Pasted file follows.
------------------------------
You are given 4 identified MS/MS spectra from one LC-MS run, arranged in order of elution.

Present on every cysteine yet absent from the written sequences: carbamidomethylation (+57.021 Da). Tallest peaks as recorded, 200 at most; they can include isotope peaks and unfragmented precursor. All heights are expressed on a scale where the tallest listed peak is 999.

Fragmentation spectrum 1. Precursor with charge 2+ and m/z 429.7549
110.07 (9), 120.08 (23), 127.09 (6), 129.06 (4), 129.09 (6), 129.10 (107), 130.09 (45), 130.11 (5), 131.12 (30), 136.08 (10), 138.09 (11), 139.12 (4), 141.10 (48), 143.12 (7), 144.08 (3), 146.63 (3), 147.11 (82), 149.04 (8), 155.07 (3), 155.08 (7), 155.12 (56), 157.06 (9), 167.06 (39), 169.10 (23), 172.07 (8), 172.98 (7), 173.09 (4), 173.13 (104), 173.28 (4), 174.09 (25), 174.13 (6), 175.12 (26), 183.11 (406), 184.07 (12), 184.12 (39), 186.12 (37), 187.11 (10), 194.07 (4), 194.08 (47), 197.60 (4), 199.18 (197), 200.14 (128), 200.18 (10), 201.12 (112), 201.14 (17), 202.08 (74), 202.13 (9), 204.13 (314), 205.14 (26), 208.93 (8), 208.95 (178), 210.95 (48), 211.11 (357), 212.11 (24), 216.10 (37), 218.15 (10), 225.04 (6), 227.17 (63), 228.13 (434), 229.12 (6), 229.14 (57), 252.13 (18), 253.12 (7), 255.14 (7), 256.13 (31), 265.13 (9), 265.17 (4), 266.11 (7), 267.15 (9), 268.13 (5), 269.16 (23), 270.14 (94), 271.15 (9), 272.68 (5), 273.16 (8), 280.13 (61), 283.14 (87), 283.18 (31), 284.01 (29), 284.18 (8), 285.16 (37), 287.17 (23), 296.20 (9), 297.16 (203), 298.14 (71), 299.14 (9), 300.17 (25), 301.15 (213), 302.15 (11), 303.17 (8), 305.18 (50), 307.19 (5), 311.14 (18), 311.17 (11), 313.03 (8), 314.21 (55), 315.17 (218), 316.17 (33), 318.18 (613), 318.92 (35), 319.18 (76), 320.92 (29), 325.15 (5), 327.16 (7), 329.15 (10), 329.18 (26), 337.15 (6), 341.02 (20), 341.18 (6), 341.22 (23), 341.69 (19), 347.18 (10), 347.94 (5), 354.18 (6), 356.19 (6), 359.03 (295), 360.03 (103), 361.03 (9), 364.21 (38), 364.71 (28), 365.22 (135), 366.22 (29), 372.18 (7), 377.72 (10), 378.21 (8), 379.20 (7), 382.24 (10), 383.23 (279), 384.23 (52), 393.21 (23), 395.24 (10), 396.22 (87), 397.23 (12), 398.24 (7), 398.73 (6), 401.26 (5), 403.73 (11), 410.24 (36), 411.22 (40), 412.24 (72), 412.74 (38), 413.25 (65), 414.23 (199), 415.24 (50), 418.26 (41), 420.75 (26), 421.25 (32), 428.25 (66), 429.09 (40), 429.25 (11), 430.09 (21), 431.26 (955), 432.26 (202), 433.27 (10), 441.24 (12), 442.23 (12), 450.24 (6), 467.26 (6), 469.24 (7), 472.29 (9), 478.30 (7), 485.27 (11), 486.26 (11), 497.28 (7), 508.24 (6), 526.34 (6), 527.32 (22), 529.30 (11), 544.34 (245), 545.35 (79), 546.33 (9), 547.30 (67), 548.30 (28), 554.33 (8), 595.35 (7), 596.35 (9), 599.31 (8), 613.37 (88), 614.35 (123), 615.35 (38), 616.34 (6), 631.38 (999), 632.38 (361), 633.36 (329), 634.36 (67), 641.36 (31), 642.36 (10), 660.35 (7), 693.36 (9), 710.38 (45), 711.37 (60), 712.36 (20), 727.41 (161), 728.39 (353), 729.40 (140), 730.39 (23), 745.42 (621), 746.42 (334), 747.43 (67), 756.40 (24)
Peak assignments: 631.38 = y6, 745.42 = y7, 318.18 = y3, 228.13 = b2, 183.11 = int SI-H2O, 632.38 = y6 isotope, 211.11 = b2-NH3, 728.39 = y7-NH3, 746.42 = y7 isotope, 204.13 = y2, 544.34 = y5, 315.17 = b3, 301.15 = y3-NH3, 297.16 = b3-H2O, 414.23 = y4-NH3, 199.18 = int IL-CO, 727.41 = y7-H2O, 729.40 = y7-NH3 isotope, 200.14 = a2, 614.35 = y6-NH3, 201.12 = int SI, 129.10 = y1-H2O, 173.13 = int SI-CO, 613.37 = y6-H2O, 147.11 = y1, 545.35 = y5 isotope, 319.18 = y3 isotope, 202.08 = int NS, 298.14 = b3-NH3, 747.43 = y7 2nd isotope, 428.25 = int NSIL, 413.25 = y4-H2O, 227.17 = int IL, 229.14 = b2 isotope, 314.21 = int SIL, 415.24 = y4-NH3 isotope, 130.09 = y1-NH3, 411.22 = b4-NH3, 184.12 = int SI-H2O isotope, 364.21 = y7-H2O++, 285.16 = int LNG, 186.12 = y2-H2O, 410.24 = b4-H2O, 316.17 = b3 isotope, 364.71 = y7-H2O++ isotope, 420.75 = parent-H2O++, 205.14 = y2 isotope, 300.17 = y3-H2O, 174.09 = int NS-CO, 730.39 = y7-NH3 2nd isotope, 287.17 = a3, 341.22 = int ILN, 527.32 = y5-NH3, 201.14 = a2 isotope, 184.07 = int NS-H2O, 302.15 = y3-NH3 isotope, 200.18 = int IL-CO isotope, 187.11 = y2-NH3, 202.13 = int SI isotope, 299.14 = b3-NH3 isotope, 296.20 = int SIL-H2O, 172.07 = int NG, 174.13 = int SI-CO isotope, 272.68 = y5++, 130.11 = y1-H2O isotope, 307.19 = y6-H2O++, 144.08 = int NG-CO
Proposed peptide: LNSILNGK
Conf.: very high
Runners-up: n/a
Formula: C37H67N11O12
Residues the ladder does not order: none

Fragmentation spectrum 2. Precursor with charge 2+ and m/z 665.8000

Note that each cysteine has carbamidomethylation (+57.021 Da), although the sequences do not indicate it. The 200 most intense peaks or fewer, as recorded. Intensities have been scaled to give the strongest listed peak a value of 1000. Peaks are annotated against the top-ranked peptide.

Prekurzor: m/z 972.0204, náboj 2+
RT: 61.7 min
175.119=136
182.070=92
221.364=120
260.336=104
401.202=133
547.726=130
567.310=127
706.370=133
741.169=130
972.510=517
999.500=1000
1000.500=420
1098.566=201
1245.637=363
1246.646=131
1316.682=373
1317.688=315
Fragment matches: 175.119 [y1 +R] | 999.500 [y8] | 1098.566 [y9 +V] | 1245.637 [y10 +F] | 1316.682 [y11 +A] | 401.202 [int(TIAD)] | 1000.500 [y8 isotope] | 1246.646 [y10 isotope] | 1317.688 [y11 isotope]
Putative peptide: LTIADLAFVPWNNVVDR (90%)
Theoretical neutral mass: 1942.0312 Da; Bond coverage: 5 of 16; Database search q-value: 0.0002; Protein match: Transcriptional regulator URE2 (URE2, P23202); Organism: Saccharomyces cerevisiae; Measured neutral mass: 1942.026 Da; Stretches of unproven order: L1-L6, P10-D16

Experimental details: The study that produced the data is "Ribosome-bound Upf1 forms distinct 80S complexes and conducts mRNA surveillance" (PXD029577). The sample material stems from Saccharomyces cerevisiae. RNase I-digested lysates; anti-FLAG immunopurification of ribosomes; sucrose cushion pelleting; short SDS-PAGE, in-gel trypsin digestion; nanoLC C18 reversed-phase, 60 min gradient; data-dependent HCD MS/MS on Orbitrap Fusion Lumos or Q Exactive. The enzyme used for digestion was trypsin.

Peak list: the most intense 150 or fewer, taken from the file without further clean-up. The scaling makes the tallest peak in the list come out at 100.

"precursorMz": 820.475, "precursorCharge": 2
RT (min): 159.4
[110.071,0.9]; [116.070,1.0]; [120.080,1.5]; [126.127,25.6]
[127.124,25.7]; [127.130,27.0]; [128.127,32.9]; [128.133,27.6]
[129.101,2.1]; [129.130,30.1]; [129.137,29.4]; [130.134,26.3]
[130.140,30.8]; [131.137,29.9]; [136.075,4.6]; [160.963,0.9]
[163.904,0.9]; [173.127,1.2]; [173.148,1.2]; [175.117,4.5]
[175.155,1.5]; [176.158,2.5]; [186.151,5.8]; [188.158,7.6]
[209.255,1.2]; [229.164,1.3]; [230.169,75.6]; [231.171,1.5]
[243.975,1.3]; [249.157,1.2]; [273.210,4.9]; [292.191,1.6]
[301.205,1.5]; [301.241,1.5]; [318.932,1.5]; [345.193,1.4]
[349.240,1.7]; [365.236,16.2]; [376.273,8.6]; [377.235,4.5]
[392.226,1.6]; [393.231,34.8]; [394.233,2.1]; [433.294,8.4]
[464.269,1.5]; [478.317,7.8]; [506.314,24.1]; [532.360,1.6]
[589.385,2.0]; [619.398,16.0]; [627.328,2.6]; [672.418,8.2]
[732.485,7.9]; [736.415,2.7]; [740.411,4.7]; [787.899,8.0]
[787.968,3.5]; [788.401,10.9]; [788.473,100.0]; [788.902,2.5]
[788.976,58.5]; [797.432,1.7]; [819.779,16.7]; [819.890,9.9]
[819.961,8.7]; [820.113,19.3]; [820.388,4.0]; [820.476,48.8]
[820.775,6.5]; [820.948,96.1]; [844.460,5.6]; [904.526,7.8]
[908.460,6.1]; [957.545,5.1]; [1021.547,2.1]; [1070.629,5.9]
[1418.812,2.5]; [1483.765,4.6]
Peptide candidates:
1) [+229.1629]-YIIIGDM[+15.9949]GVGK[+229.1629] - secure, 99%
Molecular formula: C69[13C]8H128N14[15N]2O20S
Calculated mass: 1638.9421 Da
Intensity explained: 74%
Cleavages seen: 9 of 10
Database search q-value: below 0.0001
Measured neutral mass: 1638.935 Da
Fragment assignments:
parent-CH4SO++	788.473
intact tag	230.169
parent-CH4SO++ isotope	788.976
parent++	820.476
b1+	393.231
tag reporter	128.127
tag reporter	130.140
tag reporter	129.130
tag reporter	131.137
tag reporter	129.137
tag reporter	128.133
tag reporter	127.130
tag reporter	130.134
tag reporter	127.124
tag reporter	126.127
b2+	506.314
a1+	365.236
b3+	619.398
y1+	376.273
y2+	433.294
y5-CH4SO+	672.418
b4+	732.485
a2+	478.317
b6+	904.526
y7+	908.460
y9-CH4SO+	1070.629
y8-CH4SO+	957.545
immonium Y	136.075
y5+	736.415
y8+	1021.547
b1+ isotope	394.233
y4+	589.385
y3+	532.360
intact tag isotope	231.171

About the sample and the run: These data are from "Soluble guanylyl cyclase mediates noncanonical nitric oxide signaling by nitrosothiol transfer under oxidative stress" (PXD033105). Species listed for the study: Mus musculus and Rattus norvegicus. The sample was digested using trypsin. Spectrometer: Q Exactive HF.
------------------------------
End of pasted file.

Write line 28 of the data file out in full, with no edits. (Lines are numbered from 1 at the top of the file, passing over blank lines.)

1245.637=363